, applying this above law. Now we have a completely generic line here. We don't have to mention any functors.

```
// F(x).map(f) == F(f).ap(F(x))
const liftA2 = (f, fx, fy) =>
fx.map(f).ap(fy)
```

We can rewrite our `add`

here with `liftA2(add)`

, and we'll say `Box(2)`

, and `Box(4)`

, and add these two together. That will be our result. Let's get rid of this other result. Sure enough, we get a `Box(6)`

. It adds these two boxes together.

```
const liftA2 = (f, fx, fy) =>
fx.map(f).ap(fy)
const res = liftA2(add, Box(2), Box(4))
```

You can use either form here. This is what we've done before, is add the applicative form. If you squint, you can see we've got add `2`

and `4`

. We have `add`

applied to `2`

and `4`

, and here, this is basically, if you squint, the same thing, just not all in boxes.

```
const res = Box(add).ap(Box(2)).ap(Box(4))
//add(2, 4)
const res = liftA2(add, Box(2), Box(4))
```

Down here, it's a little bit clearer, perhaps, depending on your point of view. We can define a `liftA3`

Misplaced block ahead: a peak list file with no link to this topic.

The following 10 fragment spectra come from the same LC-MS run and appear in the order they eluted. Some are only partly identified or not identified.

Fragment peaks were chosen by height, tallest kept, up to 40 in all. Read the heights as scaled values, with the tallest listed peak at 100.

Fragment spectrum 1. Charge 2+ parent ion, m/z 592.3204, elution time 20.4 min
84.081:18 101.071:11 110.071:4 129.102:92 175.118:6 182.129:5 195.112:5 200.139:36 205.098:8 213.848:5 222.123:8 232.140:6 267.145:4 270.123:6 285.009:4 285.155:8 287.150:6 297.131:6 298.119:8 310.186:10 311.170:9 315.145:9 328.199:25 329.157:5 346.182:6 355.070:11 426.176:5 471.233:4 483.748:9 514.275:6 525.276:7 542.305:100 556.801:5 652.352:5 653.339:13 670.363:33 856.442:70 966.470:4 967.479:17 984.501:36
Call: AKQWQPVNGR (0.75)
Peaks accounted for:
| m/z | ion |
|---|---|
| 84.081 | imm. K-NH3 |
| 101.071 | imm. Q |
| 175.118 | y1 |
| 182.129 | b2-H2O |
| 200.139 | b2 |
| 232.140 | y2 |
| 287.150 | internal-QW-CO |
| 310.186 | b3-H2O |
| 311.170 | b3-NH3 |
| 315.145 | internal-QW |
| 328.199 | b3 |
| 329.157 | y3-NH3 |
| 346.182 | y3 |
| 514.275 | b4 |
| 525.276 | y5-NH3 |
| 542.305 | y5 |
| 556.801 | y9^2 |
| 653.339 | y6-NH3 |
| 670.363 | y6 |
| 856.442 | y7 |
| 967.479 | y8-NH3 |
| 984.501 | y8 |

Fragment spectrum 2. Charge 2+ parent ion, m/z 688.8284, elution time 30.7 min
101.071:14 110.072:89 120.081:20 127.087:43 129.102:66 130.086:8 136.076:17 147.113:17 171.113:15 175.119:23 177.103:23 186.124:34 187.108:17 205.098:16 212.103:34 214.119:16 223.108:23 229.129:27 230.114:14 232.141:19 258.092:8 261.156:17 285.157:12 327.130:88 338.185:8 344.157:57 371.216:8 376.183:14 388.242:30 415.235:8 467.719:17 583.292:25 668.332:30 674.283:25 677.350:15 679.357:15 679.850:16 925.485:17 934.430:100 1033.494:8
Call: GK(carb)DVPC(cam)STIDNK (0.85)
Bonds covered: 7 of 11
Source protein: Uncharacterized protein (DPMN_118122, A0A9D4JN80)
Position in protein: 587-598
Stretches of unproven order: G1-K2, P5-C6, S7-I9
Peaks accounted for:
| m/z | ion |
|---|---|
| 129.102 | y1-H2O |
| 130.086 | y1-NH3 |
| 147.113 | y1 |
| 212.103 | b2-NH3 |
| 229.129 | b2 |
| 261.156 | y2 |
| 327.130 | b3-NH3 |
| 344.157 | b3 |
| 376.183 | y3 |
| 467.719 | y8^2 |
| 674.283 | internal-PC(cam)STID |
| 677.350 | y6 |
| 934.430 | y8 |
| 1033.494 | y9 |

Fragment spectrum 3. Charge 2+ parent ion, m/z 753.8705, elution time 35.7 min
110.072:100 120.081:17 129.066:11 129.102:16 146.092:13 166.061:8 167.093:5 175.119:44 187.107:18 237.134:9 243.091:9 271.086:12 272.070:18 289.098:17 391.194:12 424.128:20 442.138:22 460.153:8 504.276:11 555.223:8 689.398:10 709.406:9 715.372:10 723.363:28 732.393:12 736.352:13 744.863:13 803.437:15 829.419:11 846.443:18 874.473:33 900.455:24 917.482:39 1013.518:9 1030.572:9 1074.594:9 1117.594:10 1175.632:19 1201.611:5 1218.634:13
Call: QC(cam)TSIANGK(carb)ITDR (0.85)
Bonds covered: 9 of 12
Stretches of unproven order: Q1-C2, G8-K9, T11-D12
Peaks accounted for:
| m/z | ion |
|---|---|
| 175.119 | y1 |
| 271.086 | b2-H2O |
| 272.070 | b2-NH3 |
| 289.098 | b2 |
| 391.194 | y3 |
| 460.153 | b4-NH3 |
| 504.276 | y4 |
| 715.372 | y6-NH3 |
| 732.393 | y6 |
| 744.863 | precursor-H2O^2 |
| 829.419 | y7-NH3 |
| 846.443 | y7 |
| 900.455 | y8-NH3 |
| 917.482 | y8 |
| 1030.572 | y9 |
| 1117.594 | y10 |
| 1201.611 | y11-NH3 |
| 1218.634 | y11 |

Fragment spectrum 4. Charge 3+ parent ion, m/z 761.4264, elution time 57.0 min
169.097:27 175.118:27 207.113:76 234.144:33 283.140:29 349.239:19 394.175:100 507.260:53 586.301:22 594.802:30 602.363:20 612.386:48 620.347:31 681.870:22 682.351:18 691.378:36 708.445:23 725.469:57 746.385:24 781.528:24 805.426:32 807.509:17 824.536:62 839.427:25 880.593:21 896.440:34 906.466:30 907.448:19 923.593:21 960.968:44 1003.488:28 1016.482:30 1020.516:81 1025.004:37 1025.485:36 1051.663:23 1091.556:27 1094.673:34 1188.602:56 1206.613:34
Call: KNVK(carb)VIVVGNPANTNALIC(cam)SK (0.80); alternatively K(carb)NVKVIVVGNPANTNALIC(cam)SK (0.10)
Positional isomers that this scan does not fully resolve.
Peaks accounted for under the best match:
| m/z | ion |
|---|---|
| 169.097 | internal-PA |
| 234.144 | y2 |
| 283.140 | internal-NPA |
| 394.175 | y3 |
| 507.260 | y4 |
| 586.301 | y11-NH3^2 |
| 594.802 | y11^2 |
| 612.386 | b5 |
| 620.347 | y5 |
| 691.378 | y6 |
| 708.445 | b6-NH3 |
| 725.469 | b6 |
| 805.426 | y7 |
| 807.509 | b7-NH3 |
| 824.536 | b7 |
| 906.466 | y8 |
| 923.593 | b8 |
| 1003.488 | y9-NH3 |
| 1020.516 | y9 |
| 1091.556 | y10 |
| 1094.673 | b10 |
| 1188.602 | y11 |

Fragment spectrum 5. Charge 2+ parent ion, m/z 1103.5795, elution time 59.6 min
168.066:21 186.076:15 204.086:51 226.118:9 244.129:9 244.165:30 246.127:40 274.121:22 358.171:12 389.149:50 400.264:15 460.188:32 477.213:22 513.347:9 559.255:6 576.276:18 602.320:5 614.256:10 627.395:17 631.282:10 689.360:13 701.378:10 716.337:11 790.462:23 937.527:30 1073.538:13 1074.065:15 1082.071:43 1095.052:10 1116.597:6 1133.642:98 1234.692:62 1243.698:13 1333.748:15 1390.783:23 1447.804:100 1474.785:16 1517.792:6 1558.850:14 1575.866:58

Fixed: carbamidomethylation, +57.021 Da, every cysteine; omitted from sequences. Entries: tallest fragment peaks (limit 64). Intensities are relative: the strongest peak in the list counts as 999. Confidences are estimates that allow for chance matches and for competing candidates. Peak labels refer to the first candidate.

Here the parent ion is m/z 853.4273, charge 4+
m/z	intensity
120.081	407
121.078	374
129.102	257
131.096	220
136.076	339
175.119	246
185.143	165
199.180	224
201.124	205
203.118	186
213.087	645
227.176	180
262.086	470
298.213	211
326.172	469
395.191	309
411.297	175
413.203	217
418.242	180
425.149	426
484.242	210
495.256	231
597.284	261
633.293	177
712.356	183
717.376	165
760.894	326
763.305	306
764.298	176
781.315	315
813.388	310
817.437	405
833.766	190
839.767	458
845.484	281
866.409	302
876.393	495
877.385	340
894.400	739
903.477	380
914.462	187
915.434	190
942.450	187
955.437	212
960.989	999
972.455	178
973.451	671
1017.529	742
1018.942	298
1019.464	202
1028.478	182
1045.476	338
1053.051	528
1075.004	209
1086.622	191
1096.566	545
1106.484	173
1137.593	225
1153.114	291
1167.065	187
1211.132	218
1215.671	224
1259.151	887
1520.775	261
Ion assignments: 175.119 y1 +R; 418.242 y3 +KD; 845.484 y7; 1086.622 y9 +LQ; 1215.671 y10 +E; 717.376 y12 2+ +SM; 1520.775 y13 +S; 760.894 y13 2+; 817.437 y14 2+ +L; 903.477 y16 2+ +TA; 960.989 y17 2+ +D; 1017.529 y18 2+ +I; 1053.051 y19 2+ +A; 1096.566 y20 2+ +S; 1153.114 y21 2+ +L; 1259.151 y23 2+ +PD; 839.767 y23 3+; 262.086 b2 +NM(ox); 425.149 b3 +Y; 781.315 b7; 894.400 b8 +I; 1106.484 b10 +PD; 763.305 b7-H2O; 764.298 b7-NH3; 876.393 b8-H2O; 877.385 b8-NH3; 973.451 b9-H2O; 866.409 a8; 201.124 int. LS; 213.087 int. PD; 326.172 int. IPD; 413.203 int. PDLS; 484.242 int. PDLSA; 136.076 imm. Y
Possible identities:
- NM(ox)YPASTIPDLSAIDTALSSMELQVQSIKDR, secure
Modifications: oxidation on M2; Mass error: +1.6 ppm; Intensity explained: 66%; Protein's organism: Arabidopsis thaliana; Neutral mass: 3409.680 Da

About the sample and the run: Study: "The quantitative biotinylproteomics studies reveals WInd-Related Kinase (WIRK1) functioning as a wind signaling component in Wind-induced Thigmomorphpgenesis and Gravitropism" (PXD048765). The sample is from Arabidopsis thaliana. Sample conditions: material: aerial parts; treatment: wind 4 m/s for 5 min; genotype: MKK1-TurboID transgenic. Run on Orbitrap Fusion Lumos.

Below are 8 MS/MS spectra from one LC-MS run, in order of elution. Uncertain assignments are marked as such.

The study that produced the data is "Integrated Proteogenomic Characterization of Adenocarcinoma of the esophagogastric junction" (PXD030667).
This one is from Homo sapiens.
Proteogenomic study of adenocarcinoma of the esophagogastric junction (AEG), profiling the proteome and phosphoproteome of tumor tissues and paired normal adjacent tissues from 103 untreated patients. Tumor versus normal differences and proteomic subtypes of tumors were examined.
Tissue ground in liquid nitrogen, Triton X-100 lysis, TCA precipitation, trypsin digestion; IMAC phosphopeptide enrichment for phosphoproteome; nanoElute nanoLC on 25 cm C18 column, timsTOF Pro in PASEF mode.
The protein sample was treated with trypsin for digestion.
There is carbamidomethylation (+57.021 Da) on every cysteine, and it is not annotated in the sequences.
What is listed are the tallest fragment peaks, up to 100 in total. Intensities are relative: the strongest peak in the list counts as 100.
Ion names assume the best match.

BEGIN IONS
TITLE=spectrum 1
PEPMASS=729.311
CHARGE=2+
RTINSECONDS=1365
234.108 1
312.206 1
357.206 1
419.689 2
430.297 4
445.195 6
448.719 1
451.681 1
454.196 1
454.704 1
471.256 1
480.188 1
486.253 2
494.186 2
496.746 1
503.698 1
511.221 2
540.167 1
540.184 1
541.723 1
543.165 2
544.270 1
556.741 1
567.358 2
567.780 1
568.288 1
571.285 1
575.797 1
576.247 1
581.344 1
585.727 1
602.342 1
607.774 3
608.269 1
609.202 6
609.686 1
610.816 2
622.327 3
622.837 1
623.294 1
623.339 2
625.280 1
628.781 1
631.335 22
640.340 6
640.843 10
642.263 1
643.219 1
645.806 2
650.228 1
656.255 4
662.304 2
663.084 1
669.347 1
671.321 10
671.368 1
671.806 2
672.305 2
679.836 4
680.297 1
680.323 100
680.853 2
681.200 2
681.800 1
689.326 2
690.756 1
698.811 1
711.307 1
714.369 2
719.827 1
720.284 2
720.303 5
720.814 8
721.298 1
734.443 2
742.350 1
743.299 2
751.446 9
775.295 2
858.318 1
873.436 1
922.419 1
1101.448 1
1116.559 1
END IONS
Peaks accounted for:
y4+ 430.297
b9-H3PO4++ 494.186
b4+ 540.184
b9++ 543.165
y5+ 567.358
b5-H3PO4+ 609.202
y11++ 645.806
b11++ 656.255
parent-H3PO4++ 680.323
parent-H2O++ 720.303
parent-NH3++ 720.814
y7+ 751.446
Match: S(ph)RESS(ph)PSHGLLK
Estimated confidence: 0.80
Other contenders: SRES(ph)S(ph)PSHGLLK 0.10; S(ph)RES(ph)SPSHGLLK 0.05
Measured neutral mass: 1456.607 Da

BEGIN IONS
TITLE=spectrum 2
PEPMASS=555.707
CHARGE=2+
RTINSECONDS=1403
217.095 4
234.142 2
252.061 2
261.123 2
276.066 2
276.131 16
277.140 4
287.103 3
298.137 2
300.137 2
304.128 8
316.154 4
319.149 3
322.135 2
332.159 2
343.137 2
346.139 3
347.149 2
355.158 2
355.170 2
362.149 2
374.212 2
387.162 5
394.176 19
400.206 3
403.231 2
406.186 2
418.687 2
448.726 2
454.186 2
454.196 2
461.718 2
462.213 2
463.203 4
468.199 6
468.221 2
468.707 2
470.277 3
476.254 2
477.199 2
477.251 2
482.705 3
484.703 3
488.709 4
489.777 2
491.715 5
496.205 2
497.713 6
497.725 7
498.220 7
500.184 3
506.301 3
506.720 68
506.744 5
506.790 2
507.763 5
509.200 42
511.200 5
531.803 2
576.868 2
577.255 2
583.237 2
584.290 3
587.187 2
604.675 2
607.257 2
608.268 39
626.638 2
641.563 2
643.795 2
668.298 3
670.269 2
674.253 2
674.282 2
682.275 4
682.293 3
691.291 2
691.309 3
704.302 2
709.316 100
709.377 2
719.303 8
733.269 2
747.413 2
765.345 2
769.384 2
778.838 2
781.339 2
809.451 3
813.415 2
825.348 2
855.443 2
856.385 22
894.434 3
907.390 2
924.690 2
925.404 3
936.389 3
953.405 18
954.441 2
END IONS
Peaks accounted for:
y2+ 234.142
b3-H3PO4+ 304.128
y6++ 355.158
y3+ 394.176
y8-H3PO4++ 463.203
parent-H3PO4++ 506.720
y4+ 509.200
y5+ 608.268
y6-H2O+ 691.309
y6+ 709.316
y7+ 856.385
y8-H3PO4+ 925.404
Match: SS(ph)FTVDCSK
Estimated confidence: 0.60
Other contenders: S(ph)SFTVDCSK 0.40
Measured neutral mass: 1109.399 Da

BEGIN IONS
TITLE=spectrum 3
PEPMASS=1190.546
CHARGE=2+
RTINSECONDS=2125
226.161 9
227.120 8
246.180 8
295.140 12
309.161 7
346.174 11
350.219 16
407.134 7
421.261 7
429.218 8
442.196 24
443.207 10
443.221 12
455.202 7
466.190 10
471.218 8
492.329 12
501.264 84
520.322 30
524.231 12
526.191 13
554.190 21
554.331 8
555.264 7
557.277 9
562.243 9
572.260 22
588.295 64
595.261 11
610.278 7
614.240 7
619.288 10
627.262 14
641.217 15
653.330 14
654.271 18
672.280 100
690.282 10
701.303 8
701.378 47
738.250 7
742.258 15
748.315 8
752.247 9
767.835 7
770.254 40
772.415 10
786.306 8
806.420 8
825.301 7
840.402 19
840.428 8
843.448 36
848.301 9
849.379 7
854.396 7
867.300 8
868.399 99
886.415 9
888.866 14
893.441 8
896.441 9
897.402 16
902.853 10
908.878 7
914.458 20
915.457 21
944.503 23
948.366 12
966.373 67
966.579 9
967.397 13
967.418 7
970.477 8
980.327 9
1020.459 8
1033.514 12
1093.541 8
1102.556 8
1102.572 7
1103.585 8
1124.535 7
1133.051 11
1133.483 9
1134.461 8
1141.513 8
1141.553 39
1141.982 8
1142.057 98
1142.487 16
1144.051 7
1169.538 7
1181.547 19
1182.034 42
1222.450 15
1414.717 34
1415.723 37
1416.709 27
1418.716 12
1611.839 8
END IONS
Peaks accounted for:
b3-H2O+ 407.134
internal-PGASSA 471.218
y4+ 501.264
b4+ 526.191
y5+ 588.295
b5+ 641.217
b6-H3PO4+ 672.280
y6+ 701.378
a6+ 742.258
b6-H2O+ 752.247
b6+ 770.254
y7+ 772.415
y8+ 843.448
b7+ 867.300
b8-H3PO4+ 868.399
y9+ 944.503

and a `liftA4`

. Here's a `liftA3`

. We'll take an `fz`

here, and apply `fz`

, and so on. That will give us the ability to apply multiple arguments to a function in a generic way.

```
const liftA3 = (f, fx, fy, fz) =>
fx.map(f).ap(fy).ap(fz)
```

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Working our way backwards from solution to problem, we define an applicative functor, then use it to apply a function of multiple arguments.

I've found slightly different signature of

`lift`

over the internet here.The most 'confusing' part is not a signature of

`lift`

itself as its only matter of currying here, but the more interesting question comes when looking at the signature of lifted function. Yours comes uncurried and the other one is curried.I'm struggling with the concept itself and would like to debug this to the atoms (and gonna do this with both approaches), just wondering about your opinion on the matter. I guess the form of those is not really that much relevant as its the idea which matters.

OTOH I see the whole functional programming as the universal contract on the ideas between languages and in that case it

matterswhich one is more 'correct'.Good observation for sure. I think currying should be done all or nothing. It's confusing to me without type signatures if some functions are curried and others aren't. Ramda subscribes wholesale which is intuitive. I think we should go all one or the other in a single codebase